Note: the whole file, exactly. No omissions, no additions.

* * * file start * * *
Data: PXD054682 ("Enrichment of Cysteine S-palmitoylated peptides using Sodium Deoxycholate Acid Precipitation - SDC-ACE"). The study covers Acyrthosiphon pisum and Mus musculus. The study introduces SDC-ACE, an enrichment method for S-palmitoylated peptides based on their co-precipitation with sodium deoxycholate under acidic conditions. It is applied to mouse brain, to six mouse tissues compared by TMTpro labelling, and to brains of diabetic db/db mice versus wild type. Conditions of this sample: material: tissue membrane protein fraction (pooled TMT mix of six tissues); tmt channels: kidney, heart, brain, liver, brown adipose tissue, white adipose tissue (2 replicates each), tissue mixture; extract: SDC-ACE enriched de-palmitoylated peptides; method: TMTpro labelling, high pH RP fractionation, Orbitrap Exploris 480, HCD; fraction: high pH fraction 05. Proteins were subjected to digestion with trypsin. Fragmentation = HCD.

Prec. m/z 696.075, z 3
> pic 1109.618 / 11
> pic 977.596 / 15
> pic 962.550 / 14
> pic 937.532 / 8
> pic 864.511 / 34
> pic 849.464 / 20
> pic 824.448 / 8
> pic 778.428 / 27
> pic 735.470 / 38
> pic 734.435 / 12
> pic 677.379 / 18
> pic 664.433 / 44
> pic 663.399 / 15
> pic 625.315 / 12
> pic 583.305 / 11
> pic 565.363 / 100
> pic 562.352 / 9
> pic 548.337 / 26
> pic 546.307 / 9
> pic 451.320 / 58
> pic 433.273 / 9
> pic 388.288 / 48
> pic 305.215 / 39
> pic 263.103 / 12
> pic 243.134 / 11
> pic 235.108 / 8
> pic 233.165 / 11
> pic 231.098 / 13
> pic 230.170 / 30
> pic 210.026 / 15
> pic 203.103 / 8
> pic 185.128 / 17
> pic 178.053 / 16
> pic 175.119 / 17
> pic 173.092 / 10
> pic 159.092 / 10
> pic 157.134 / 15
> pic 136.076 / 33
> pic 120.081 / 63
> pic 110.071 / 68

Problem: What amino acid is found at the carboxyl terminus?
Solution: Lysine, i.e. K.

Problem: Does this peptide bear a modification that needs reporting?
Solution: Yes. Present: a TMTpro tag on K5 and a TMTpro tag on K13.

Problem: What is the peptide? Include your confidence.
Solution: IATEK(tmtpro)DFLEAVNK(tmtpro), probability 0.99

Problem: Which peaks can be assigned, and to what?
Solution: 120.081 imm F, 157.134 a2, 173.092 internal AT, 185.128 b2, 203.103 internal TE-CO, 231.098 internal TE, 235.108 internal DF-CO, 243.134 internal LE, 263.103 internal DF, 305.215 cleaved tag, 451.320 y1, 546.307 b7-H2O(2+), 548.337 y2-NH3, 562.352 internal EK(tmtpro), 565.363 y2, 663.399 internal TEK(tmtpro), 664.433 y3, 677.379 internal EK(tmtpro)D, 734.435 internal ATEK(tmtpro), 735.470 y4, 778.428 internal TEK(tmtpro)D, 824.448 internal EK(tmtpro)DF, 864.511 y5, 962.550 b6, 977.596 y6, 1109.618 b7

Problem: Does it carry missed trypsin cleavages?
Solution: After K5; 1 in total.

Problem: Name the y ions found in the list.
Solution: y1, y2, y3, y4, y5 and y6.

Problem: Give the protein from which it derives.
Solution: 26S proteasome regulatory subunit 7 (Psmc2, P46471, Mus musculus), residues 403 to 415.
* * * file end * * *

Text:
Data: PXD054682 ("Enrichment of Cysteine S-palmitoylated peptides using Sodium Deoxycholate Acid Precipitation - SDC-ACE"). The study covers Acyrthosiphon pisum and Mus musculus. The study introduces SDC-ACE, an enrichment method for S-palmitoylated peptides based on their co-precipitation with sodium deoxycholate under acidic conditions. It is applied to mouse brain, to six mouse tissues compared by TMTpro labelling, and to brains of diabetic db/db mice versus wild type. Conditions of this sample: material: tissue membrane protein fraction (pooled TMT mix of six tissues); tmt channels: kidney, heart, brain, liver, brown adipose tissue, white adipose tissue (2 replicates each), tissue mixture; extract: SDC-ACE enriched de-palmitoylated peptides; method: TMTpro labelling, high pH RP fractionation, Orbitrap Exploris 480, HCD; fraction: high pH fraction 05. Proteins were subjected to digestion with trypsin. Fragmentation = HCD.

Prec. m/z 696.075, z 3
> pic 1109.618 / 11
> pic 977.596 / 15
> pic 962.550 / 14
> pic 937.532 / 8
> pic 864.511 / 34
> pic 849.464 / 20
> pic 824.448 / 8
> pic 778.428 / 27
> pic 735.470 / 38
> pic 734.435 / 12
> pic 677.379 / 18
> pic 664.433 / 44
> pic 663.399 / 15
> pic 625.315 / 12
> pic 583.305 / 11
> pic 565.363 / 100
> pic 562.352 / 9
> pic 548.337 / 26
> pic 546.307 / 9
> pic 451.320 / 58
> pic 433.273 / 9
> pic 388.288 / 48
> pic 305.215 / 39
> pic 263.103 / 12
> pic 243.134 / 11
> pic 235.108 / 8
> pic 233.165 / 11
> pic 231.098 / 13
> pic 230.170 / 30
> pic 210.026 / 15
> pic 203.103 / 8
> pic 185.128 / 17
> pic 178.053 / 16
> pic 175.119 / 17
> pic 173.092 / 10
> pic 159.092 / 10
> pic 157.134 / 15
> pic 136.076 / 33
> pic 120.081 / 63
> pic 110.071 / 68

Problem: What amino acid is found at the carboxyl terminus?
Solution: Lysine, i.e. K.

Problem: Does this peptide bear a modification that needs reporting?
Solution: Yes. Present: a TMTpro tag on K5 and a TMTpro tag on K13.

Problem: What is the peptide? Include your confidence.
Solution: IATEK(tmtpro)DFLEAVNK(tmtpro), probability 0.99

Problem: Which peaks can be assigned, and to what?
Solution: 120.081 imm F, 157.134 a2, 173.092 internal AT, 185.128 b2, 203.103 internal TE-CO, 231.098 internal TE, 235.108 internal DF-CO, 243.134 internal LE, 263.103 internal DF, 305.215 cleaved tag, 451.320 y1, 546.307 b7-H2O(2+), 548.337 y2-NH3, 562.352 internal EK(tmtpro), 565.363 y2, 663.399 internal TEK(tmtpro), 664.433 y3, 677.379 internal EK(tmtpro)D, 734.435 internal ATEK(tmtpro), 735.470 y4, 778.428 internal TEK(tmtpro)D, 824.448 internal EK(tmtpro)DF, 864.511 y5, 962.550 b6, 977.596 y6, 1109.618 b7

Problem: Does it carry missed trypsin cleavages?
Solution: After K5; 1 in total.

Problem: Name the y ions found in the list.
Solution: y1, y2, y3, y4, y5 and y6.

Problem: Give the protein from which it derives.
Solution: 26S proteasome regulatory subunit 7 (Psmc2, P46471, Mus musculus), residues 403 to 415.